There is a great deal to add about this sorry affair, but the foregoing is more than adequate to demonstrate that it was easily the most abusive and corrupted tenure process anyone is ever likely to see -- and after almost thirty years at Brooklyn College, a good number of them spent as a union grievance officer handling such issues, I've seen my full share of corrupted processes. But none on this scale or with this level of duplicity.

But luckily for Johnson he secured a good lawyer and the City University is governed by a Collective Bargaining Agreement with established grievance procedures that allows for outside arbitration when all else fails. In Johnson's case, because of the egregious violations of his rights and the national outrage it provoked among historians and others, last month CUNY reached a settlement with Johnson that provided for a special faculty committee of three distinguished scholars unconnected with Brooklyn College to review the record and make a recommendation. It unanimously found for Johnson, and Chancellor Goldstein, after reviewing the files himself, interviewing Johnson, and reading one of his books, concluded that his "truly outstanding record of scholarship, teaching and other aspects of service" merited promotion and tenure, a decision endorsed by the CUNY Board of Trustees.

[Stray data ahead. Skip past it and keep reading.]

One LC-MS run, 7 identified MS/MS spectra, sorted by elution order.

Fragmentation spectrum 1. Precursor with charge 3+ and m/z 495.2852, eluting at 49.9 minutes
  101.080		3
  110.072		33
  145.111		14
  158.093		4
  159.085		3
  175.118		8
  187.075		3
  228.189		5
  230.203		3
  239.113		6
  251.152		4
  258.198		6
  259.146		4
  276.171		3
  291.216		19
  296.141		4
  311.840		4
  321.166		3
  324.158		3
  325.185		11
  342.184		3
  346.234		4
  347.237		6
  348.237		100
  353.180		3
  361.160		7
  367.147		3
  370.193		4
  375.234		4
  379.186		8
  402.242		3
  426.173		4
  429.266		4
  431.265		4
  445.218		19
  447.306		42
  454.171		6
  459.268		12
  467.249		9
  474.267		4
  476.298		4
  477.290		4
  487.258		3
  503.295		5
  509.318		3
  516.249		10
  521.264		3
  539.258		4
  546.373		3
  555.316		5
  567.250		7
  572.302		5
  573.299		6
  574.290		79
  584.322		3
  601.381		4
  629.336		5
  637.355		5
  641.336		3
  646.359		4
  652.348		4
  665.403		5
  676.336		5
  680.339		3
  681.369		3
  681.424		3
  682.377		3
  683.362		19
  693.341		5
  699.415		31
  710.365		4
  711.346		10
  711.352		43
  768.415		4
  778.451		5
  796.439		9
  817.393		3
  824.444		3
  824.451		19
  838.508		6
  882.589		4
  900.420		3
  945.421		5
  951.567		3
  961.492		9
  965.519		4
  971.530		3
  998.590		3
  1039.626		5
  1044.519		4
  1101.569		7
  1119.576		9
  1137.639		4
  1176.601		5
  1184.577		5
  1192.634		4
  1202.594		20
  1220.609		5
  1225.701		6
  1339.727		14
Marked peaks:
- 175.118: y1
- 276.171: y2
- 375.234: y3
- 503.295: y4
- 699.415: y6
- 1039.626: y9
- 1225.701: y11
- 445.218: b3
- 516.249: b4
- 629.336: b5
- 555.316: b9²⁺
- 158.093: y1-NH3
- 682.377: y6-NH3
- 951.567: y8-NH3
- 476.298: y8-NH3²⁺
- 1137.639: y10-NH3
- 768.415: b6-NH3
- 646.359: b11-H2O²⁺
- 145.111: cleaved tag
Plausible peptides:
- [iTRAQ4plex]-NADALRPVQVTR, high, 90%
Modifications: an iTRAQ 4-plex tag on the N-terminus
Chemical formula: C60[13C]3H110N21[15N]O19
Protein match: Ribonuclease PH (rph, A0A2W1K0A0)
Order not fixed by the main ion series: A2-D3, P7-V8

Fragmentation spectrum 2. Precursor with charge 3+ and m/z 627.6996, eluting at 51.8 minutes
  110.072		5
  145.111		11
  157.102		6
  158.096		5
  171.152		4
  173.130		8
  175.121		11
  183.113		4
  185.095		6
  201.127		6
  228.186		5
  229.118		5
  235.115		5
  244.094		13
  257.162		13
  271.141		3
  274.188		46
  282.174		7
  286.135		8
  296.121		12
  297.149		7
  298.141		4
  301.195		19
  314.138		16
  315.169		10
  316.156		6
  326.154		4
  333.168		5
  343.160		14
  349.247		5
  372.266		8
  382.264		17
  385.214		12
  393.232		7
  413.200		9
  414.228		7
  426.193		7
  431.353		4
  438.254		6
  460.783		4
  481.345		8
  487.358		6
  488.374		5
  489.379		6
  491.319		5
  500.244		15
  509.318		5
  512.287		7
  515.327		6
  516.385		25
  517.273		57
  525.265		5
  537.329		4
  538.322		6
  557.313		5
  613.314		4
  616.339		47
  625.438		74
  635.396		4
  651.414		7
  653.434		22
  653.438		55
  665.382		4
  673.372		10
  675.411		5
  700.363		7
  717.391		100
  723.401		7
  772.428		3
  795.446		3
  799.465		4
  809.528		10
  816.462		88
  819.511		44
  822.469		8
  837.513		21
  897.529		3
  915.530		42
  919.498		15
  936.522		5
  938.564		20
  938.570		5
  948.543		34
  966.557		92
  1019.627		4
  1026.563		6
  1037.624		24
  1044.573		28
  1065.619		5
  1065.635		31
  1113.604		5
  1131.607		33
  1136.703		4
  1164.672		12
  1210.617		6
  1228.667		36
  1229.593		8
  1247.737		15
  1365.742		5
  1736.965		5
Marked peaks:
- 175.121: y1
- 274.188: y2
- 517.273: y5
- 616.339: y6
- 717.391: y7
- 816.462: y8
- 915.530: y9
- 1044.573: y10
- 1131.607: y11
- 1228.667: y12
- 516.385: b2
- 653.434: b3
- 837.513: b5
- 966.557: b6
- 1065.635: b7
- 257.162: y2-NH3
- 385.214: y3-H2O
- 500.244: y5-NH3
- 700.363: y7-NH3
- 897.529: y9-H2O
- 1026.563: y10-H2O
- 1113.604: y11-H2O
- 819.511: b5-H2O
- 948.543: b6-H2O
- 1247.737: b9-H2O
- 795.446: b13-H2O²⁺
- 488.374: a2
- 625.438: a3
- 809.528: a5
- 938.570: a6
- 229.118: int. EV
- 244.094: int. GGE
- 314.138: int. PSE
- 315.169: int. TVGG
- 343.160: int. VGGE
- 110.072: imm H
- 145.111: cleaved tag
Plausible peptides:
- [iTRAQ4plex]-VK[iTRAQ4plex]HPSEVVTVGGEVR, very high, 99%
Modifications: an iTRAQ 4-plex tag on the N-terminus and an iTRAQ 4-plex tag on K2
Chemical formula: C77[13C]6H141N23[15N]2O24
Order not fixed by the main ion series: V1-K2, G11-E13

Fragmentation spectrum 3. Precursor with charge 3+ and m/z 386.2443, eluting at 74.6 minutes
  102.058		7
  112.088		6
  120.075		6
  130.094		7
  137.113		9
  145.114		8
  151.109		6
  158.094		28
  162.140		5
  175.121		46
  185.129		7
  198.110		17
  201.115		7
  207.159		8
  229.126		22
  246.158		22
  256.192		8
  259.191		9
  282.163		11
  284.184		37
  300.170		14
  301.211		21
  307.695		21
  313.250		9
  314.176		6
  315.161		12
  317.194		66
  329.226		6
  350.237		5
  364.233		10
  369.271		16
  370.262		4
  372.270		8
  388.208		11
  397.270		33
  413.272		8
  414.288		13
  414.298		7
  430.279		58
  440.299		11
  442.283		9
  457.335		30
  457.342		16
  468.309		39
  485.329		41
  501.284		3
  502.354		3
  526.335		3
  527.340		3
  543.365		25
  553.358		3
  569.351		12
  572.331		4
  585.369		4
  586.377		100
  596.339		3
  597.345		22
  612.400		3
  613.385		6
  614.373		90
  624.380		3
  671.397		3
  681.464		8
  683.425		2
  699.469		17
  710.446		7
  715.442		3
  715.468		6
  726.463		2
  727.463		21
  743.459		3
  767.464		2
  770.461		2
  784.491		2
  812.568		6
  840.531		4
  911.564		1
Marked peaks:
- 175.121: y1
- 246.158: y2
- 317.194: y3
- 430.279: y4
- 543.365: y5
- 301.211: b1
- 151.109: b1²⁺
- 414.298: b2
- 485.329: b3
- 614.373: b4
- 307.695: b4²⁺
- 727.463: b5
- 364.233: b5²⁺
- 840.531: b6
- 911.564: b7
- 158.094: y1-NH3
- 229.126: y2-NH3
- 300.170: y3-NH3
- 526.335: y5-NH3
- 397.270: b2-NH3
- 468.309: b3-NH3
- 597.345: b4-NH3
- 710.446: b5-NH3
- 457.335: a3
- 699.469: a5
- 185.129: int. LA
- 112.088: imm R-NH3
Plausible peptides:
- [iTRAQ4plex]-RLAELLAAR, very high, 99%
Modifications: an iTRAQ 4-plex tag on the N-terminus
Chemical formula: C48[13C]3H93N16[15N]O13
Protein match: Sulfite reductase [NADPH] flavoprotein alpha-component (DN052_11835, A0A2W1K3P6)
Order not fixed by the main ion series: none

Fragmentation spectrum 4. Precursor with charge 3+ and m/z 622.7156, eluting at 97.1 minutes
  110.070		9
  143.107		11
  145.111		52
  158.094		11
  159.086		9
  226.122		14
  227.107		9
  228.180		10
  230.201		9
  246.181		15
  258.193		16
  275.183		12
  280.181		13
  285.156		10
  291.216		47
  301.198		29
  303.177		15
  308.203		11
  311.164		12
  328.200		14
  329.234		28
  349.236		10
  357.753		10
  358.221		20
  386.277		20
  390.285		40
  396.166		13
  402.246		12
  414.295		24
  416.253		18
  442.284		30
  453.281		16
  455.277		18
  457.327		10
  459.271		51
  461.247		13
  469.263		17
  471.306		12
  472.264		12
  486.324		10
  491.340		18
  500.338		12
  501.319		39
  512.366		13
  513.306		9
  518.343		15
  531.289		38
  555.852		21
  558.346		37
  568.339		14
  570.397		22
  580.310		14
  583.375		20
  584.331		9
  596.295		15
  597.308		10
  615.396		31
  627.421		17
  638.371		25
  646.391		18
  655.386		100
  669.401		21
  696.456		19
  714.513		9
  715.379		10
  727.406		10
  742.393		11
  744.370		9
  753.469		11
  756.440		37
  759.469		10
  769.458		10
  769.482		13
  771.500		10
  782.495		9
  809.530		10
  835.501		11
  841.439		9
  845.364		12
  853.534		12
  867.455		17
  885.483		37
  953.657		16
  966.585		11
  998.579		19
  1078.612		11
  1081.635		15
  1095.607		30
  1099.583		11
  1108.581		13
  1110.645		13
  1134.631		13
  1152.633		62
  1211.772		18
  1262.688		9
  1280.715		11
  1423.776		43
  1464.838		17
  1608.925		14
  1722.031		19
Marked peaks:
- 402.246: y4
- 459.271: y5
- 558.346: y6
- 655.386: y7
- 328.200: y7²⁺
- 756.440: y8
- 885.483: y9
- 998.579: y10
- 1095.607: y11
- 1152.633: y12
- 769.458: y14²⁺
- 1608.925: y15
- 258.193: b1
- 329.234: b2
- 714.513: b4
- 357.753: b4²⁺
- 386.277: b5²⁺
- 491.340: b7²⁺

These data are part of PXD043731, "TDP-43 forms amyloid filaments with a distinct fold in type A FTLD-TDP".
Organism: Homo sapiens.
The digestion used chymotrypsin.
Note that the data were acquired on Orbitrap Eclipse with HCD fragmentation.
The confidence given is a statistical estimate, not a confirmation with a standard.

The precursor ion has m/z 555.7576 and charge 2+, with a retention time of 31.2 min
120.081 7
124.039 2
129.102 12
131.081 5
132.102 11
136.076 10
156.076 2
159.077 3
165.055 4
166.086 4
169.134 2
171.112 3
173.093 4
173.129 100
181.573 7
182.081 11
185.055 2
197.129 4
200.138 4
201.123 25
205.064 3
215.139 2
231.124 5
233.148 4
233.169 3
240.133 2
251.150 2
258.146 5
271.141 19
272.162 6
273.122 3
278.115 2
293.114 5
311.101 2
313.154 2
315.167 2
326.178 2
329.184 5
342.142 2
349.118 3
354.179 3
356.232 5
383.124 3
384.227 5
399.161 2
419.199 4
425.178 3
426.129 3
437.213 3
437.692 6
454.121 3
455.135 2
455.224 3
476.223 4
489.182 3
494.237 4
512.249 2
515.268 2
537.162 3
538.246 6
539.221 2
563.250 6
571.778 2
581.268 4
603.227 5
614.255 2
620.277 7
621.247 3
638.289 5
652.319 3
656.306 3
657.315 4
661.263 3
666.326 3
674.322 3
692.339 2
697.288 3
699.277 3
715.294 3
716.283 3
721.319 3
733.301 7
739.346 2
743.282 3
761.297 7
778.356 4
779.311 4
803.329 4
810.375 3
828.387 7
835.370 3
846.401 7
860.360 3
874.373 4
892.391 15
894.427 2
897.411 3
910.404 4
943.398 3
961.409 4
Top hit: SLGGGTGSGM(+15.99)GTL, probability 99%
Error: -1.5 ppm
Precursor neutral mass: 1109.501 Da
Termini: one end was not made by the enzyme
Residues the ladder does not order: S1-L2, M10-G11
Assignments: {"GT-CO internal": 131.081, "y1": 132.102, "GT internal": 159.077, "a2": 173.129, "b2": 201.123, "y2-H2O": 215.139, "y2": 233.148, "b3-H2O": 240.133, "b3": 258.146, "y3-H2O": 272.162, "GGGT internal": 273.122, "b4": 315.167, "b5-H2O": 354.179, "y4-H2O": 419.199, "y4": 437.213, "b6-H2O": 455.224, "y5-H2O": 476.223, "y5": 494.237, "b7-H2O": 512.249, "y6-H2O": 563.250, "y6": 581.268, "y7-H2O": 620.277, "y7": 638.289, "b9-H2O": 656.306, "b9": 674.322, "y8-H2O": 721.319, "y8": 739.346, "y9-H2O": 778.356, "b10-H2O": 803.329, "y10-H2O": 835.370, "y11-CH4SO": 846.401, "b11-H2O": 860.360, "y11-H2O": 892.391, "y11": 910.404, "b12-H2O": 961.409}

Recently, a commentator pointed to Brooklyn College and its treatment of Johnson as "an exemplary instance of the sort of petty, internecine corruption that runs rife in academe, where accountability is minimal and the power to destroy careers is correspondingly high." I couldn't agree more. But the question remains whether anything can be done to avoid similar situations other than allowing academics injured by the abuse of process access to outside arbitration or the courts? Is what happened to Johnson -- and too many others, I submit -- a reason to limit or restrain academic self government, as some propose? I don't think so. But the fact that nobody at Brooklyn College has been disciplined or sanctioned speaks volumes, I believe, for the need of trustees and alumni to get more involved in the governance of the institutions they're associated with. If nothing else, that's the least they can do to insure that politicized faculty and administrators under the guise of "collegiality" do not succeed in their quest for ideological conformity.